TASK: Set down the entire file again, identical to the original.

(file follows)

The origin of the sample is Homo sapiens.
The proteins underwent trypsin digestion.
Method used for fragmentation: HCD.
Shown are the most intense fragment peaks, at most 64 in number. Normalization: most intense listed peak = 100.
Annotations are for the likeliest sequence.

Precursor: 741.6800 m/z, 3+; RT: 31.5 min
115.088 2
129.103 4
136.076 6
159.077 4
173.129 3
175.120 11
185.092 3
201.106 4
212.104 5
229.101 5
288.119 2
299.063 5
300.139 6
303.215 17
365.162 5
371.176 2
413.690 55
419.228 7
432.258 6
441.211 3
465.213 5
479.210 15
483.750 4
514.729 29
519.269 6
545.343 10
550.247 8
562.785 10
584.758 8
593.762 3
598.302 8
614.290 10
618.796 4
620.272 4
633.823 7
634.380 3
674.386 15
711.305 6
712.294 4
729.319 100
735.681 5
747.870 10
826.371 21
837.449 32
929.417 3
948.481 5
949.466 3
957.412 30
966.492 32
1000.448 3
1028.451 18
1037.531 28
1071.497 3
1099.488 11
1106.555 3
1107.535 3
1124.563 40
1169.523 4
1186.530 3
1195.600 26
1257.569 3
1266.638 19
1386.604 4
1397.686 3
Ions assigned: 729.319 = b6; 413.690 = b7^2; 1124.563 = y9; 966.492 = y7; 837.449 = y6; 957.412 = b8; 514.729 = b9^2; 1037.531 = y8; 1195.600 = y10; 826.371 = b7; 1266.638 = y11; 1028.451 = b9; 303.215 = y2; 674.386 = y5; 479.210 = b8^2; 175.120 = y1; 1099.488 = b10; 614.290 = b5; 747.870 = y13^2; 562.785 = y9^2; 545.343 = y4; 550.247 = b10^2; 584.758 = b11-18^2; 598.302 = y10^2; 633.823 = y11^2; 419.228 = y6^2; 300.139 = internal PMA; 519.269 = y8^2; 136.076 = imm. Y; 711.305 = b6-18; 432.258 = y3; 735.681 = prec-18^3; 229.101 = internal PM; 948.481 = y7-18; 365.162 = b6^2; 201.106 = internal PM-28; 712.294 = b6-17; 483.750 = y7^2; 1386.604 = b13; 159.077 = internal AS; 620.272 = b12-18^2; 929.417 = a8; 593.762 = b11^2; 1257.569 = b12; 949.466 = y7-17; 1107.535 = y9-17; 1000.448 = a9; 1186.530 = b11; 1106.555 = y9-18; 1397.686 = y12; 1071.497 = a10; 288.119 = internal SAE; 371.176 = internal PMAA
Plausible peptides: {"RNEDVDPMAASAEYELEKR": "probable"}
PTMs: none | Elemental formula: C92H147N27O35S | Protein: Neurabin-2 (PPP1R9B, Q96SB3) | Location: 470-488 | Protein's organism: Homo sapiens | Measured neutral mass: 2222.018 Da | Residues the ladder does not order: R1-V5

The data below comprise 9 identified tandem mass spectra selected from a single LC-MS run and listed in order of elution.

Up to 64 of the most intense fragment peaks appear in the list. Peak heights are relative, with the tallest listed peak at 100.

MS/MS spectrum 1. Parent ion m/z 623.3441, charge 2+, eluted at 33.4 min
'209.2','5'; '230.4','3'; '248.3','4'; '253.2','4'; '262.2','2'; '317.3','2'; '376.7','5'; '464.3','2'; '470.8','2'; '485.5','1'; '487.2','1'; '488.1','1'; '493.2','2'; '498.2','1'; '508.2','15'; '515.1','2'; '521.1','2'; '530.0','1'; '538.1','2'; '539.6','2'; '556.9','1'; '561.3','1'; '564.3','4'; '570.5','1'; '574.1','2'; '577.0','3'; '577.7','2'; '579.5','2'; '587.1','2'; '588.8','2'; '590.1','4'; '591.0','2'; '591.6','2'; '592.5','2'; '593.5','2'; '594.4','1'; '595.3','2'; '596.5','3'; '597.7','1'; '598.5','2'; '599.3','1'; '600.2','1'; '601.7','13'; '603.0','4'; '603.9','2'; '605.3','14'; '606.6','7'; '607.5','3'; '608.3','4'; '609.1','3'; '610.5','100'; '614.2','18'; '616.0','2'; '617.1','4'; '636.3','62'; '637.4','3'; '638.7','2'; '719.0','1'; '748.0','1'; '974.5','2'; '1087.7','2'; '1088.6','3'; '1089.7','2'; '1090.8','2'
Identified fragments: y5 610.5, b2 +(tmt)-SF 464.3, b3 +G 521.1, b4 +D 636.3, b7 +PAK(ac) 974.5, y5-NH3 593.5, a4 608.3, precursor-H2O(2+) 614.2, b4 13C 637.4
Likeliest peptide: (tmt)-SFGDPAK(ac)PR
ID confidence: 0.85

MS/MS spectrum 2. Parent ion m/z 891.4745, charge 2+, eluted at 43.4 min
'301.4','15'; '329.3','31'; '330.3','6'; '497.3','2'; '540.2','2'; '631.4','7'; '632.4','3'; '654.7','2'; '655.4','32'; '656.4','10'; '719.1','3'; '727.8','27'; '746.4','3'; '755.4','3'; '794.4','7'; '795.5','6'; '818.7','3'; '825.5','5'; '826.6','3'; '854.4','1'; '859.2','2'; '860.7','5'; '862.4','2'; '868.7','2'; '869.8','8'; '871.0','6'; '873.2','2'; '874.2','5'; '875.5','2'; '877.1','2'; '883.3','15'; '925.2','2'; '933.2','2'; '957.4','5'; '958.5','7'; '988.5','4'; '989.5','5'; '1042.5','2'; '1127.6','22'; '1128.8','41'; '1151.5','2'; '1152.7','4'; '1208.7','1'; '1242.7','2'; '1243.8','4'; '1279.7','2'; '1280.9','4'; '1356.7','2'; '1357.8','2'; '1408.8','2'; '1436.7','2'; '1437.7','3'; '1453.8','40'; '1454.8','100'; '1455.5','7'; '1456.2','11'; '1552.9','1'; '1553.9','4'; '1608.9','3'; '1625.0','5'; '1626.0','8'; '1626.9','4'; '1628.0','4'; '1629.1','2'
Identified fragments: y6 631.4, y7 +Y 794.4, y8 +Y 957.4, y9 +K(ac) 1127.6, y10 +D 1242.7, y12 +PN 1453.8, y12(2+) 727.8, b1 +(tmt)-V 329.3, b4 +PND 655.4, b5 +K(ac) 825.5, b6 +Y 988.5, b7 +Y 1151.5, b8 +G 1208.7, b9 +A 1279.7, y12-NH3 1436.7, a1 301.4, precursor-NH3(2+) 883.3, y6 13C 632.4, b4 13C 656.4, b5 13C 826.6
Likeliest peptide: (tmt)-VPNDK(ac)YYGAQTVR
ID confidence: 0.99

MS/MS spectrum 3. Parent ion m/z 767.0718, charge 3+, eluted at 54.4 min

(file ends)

The origin of the sample is Homo sapiens.
The proteins underwent trypsin digestion.
Method used for fragmentation: HCD.
Shown are the most intense fragment peaks, at most 64 in number. Normalization: most intense listed peak = 100.
Annotations are for the likeliest sequence.

Precursor: 741.6800 m/z, 3+; RT: 31.5 min
115.088 2
129.103 4
136.076 6
159.077 4
173.129 3
175.120 11
185.092 3
201.106 4
212.104 5
229.101 5
288.119 2
299.063 5
300.139 6
303.215 17
365.162 5
371.176 2
413.690 55
419.228 7
432.258 6
441.211 3
465.213 5
479.210 15
483.750 4
514.729 29
519.269 6
545.343 10
550.247 8
562.785 10
584.758 8
593.762 3
598.302 8
614.290 10
618.796 4
620.272 4
633.823 7
634.380 3
674.386 15
711.305 6
712.294 4
729.319 100
735.681 5
747.870 10
826.371 21
837.449 32
929.417 3
948.481 5
949.466 3
957.412 30
966.492 32
1000.448 3
1028.451 18
1037.531 28
1071.497 3
1099.488 11
1106.555 3
1107.535 3
1124.563 40
1169.523 4
1186.530 3
1195.600 26
1257.569 3
1266.638 19
1386.604 4
1397.686 3
Ions assigned: 729.319 = b6; 413.690 = b7^2; 1124.563 = y9; 966.492 = y7; 837.449 = y6; 957.412 = b8; 514.729 = b9^2; 1037.531 = y8; 1195.600 = y10; 826.371 = b7; 1266.638 = y11; 1028.451 = b9; 303.215 = y2; 674.386 = y5; 479.210 = b8^2; 175.120 = y1; 1099.488 = b10; 614.290 = b5; 747.870 = y13^2; 562.785 = y9^2; 545.343 = y4; 550.247 = b10^2; 584.758 = b11-18^2; 598.302 = y10^2; 633.823 = y11^2; 419.228 = y6^2; 300.139 = internal PMA; 519.269 = y8^2; 136.076 = imm. Y; 711.305 = b6-18; 432.258 = y3; 735.681 = prec-18^3; 229.101 = internal PM; 948.481 = y7-18; 365.162 = b6^2; 201.106 = internal PM-28; 712.294 = b6-17; 483.750 = y7^2; 1386.604 = b13; 159.077 = internal AS; 620.272 = b12-18^2; 929.417 = a8; 593.762 = b11^2; 1257.569 = b12; 949.466 = y7-17; 1107.535 = y9-17; 1000.448 = a9; 1186.530 = b11; 1106.555 = y9-18; 1397.686 = y12; 1071.497 = a10; 288.119 = internal SAE; 371.176 = internal PMAA
Plausible peptides: {"RNEDVDPMAASAEYELEKR": "probable"}
PTMs: none | Elemental formula: C92H147N27O35S | Protein: Neurabin-2 (PPP1R9B, Q96SB3) | Location: 470-488 | Protein's organism: Homo sapiens | Measured neutral mass: 2222.018 Da | Residues the ladder does not order: R1-V5

The data below comprise 9 identified tandem mass spectra selected from a single LC-MS run and listed in order of elution.

Up to 64 of the most intense fragment peaks appear in the list. Peak heights are relative, with the tallest listed peak at 100.

MS/MS spectrum 1. Parent ion m/z 623.3441, charge 2+, eluted at 33.4 min
'209.2','5'; '230.4','3'; '248.3','4'; '253.2','4'; '262.2','2'; '317.3','2'; '376.7','5'; '464.3','2'; '470.8','2'; '485.5','1'; '487.2','1'; '488.1','1'; '493.2','2'; '498.2','1'; '508.2','15'; '515.1','2'; '521.1','2'; '530.0','1'; '538.1','2'; '539.6','2'; '556.9','1'; '561.3','1'; '564.3','4'; '570.5','1'; '574.1','2'; '577.0','3'; '577.7','2'; '579.5','2'; '587.1','2'; '588.8','2'; '590.1','4'; '591.0','2'; '591.6','2'; '592.5','2'; '593.5','2'; '594.4','1'; '595.3','2'; '596.5','3'; '597.7','1'; '598.5','2'; '599.3','1'; '600.2','1'; '601.7','13'; '603.0','4'; '603.9','2'; '605.3','14'; '606.6','7'; '607.5','3'; '608.3','4'; '609.1','3'; '610.5','100'; '614.2','18'; '616.0','2'; '617.1','4'; '636.3','62'; '637.4','3'; '638.7','2'; '719.0','1'; '748.0','1'; '974.5','2'; '1087.7','2'; '1088.6','3'; '1089.7','2'; '1090.8','2'
Identified fragments: y5 610.5, b2 +(tmt)-SF 464.3, b3 +G 521.1, b4 +D 636.3, b7 +PAK(ac) 974.5, y5-NH3 593.5, a4 608.3, precursor-H2O(2+) 614.2, b4 13C 637.4
Likeliest peptide: (tmt)-SFGDPAK(ac)PR
ID confidence: 0.85

MS/MS spectrum 2. Parent ion m/z 891.4745, charge 2+, eluted at 43.4 min
'301.4','15'; '329.3','31'; '330.3','6'; '497.3','2'; '540.2','2'; '631.4','7'; '632.4','3'; '654.7','2'; '655.4','32'; '656.4','10'; '719.1','3'; '727.8','27'; '746.4','3'; '755.4','3'; '794.4','7'; '795.5','6'; '818.7','3'; '825.5','5'; '826.6','3'; '854.4','1'; '859.2','2'; '860.7','5'; '862.4','2'; '868.7','2'; '869.8','8'; '871.0','6'; '873.2','2'; '874.2','5'; '875.5','2'; '877.1','2'; '883.3','15'; '925.2','2'; '933.2','2'; '957.4','5'; '958.5','7'; '988.5','4'; '989.5','5'; '1042.5','2'; '1127.6','22'; '1128.8','41'; '1151.5','2'; '1152.7','4'; '1208.7','1'; '1242.7','2'; '1243.8','4'; '1279.7','2'; '1280.9','4'; '1356.7','2'; '1357.8','2'; '1408.8','2'; '1436.7','2'; '1437.7','3'; '1453.8','40'; '1454.8','100'; '1455.5','7'; '1456.2','11'; '1552.9','1'; '1553.9','4'; '1608.9','3'; '1625.0','5'; '1626.0','8'; '1626.9','4'; '1628.0','4'; '1629.1','2'
Identified fragments: y6 631.4, y7 +Y 794.4, y8 +Y 957.4, y9 +K(ac) 1127.6, y10 +D 1242.7, y12 +PN 1453.8, y12(2+) 727.8, b1 +(tmt)-V 329.3, b4 +PND 655.4, b5 +K(ac) 825.5, b6 +Y 988.5, b7 +Y 1151.5, b8 +G 1208.7, b9 +A 1279.7, y12-NH3 1436.7, a1 301.4, precursor-NH3(2+) 883.3, y6 13C 632.4, b4 13C 656.4, b5 13C 826.6
Likeliest peptide: (tmt)-VPNDK(ac)YYGAQTVR
ID confidence: 0.99

MS/MS spectrum 3. Parent ion m/z 767.0718, charge 3+, eluted at 54.4 min